Exploring Asteroid Bennu: NASA’s Amazing Mission
Kathmandu, Oct 12: Dr. Ashley King was thrilled as he remarked, “It’s really beautiful, from what we’ve seen so far.” He’s one of the scientists who got a special chance to study pieces of rock collected from asteroid Bennu by a NASA mission. These space rocks were brought back to Earth just 17 days ago and are now being looked at in a special lab in Texas.
Dr. King said, “We’ve confirmed we went to the right asteroid.”
A group of scientists, including Dr. King, spent three days examining these space rocks. They discovered that the dark powder from Bennu contains a lot of carbon and minerals with water in them. This is exciting because it supports a theory that asteroids like Bennu may have delivered important stuff to Earth, like water and materials needed for life to start.
These Bennu samples will help scientists study and understand our origins better. NASA’s Administrator, Bill Nelson, explained, “We’re trying to find out who we are, what we are, where we came from. What is our place in this vast Universe?”
Even though there’s a lot of space rock to study, scientists are still figuring out how much Bennu they actually have. The sample canister that landed in the Utah desert has been opened, but they haven’t counted everything yet. The mission team believes they have around 250 grams of Bennu material, but it’ll take a few more days to be sure.
Dr. King and his team did their first tests using particles that had spilled out from the sample canister. When they opened it, they found black powder everywhere, which was quite exciting for them. They used special machines to examine the dust.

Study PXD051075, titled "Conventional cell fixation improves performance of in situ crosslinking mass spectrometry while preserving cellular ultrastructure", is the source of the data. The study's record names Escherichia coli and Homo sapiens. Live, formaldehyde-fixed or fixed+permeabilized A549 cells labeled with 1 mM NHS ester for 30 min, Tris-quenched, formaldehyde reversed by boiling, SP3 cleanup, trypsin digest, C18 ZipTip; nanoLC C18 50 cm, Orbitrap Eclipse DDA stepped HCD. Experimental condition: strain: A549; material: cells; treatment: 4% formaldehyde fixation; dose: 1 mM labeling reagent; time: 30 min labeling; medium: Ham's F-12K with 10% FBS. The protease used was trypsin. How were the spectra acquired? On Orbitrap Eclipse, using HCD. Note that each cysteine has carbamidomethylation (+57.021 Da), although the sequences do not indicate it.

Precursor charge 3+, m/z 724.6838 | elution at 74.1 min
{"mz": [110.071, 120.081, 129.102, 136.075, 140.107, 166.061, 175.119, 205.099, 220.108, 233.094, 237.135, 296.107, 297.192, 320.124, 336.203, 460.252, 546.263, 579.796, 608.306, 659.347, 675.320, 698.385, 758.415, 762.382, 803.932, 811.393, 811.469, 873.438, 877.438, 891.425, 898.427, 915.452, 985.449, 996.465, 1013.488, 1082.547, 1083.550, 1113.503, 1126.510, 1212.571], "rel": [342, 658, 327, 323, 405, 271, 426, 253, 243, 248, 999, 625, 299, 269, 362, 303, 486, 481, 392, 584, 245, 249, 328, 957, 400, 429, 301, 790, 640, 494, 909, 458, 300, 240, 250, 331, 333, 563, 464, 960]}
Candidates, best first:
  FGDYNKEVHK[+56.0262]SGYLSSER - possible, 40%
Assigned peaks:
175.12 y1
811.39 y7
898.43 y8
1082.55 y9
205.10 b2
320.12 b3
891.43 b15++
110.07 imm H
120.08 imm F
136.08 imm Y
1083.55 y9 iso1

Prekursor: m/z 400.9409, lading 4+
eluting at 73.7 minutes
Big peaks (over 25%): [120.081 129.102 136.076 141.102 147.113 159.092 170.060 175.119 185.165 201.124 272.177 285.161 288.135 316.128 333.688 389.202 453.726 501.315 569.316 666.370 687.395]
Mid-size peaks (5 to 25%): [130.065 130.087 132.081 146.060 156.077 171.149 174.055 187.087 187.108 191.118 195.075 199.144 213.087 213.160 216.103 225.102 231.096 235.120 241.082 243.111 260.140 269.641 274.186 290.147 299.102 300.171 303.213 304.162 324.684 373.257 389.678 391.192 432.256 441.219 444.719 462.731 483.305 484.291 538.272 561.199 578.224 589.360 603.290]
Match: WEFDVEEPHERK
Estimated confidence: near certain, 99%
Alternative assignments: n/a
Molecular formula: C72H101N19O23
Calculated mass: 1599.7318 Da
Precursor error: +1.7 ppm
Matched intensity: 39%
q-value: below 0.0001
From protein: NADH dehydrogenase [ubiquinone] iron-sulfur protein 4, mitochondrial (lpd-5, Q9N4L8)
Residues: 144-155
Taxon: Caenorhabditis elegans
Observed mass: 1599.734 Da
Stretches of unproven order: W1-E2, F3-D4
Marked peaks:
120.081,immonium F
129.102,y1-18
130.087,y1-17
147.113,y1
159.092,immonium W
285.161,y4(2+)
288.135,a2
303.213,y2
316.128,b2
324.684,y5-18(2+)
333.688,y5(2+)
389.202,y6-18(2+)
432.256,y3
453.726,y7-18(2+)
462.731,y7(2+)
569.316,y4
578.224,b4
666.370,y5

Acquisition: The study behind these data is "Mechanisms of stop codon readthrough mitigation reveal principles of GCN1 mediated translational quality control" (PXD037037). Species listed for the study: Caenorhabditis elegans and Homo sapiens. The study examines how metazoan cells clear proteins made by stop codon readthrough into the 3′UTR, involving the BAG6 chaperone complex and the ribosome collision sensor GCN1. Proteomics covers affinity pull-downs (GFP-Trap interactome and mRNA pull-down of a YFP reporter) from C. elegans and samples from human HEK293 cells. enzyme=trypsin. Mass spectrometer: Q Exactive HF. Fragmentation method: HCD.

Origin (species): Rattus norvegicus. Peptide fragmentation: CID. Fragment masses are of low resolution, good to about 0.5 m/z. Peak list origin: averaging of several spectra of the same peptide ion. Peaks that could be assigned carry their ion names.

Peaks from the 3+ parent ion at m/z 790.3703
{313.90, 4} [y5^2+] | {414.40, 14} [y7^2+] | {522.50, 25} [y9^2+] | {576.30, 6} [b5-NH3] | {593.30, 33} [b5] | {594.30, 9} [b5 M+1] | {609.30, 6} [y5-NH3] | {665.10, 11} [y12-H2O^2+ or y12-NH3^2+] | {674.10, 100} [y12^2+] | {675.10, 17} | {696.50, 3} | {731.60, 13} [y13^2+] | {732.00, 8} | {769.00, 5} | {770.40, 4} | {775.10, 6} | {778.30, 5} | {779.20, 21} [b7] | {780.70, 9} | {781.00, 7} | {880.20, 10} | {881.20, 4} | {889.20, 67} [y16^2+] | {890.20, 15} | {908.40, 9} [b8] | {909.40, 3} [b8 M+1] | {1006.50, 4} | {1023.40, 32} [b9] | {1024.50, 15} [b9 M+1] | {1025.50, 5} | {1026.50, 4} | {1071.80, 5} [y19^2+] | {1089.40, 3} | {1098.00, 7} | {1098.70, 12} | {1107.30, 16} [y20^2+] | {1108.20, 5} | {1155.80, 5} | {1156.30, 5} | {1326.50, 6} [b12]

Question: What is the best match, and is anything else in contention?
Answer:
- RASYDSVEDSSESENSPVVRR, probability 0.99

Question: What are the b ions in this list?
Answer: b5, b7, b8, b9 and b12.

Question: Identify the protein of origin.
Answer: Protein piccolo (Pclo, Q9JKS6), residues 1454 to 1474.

One of the big discoveries is that there’s a lot of carbon in the samples – almost 5% by weight. This is a big deal because it means there are carbonates and complex organics. The samples also contain water, which is locked inside clay minerals. This is important because it could help explain how Earth got its water and what made our planet a place where life could exist.
The Osiris-Rex spacecraft collected these Bennu materials in 2020, and after nearly three years, it came back to Earth and dropped off the samples in Utah.
Once they have the complete sample, they’ll share some of it with scientists all over the world. The UK will receive a portion for further study.
The Osiris-Rex team hopes to complete their studies and share their findings in March at the Lunar and Planetary Science Conference. They also plan to preserve most of the samples for future generations of scientists to study.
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